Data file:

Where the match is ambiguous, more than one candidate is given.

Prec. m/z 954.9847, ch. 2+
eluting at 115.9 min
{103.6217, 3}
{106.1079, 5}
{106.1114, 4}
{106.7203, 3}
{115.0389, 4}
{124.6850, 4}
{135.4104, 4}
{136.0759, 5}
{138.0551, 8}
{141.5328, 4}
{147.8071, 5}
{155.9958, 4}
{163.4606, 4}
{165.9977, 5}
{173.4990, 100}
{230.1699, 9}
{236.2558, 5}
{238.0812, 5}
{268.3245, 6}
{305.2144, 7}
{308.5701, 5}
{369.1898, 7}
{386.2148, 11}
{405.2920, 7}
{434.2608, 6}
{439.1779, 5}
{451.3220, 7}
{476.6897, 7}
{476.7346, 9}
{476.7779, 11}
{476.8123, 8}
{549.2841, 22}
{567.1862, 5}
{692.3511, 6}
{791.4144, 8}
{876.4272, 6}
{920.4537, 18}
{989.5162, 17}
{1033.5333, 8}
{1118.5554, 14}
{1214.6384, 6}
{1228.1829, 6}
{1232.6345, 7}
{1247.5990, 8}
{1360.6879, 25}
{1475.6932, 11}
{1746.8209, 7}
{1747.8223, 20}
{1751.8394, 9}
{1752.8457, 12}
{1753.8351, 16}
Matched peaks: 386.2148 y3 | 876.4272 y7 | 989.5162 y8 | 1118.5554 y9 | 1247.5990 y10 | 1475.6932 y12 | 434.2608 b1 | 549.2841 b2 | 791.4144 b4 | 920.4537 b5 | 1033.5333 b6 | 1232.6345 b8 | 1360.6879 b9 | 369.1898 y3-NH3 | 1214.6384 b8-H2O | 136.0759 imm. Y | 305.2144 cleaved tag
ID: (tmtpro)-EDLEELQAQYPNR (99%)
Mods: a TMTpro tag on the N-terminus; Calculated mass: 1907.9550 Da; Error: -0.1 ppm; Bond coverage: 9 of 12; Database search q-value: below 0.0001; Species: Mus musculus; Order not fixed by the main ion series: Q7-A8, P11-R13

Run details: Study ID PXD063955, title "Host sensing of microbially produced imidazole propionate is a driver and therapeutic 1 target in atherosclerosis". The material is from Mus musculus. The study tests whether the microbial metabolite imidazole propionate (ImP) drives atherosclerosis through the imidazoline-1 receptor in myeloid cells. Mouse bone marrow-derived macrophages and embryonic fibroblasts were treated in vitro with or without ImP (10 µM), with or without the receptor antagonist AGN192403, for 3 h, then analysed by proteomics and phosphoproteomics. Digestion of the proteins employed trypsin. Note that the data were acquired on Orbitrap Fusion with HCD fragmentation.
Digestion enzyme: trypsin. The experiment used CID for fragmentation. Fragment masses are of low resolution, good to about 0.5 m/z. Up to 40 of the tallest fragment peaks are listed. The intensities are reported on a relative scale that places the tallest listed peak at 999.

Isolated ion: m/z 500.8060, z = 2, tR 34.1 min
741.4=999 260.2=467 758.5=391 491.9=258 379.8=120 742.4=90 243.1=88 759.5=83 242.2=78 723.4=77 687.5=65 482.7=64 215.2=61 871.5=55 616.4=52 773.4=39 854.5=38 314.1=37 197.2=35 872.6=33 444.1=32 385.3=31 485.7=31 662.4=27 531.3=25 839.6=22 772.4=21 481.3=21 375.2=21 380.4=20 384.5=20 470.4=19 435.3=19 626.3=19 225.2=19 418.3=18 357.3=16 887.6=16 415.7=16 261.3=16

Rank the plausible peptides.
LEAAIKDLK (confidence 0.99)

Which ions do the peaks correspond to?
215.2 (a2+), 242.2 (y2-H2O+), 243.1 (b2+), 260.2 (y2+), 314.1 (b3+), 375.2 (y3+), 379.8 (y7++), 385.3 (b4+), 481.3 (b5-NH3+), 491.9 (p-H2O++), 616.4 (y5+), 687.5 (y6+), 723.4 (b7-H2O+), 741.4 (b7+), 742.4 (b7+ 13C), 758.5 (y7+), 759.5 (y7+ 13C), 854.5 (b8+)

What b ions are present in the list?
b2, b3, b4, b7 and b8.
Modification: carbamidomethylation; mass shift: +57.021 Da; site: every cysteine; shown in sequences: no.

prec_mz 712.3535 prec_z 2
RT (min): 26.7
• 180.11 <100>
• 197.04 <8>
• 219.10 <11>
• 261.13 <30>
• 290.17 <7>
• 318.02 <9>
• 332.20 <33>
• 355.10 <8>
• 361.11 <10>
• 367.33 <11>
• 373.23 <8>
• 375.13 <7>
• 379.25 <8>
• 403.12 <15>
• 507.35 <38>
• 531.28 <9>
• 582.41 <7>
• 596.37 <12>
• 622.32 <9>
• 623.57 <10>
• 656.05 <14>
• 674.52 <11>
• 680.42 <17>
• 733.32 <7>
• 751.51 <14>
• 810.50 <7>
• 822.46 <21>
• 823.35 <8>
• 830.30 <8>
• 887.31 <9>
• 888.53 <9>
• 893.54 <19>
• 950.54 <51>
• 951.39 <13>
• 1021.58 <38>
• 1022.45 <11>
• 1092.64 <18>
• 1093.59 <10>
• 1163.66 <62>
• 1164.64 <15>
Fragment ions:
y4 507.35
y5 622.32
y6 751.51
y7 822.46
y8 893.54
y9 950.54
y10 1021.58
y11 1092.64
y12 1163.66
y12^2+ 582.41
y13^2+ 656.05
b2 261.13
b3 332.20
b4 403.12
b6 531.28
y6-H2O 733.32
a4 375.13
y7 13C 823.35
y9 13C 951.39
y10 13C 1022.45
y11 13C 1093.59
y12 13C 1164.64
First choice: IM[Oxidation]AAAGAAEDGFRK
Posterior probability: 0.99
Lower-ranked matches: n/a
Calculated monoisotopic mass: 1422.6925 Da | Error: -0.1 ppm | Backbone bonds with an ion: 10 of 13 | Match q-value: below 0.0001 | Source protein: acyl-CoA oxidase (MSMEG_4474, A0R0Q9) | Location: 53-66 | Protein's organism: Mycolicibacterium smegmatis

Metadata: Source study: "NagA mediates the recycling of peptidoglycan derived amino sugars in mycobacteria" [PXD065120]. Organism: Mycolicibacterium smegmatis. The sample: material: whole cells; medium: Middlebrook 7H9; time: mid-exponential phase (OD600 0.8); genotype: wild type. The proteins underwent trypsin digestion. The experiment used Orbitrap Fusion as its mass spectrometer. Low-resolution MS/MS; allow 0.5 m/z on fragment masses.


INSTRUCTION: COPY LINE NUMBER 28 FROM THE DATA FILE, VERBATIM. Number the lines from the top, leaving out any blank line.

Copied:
{434.2608, 6}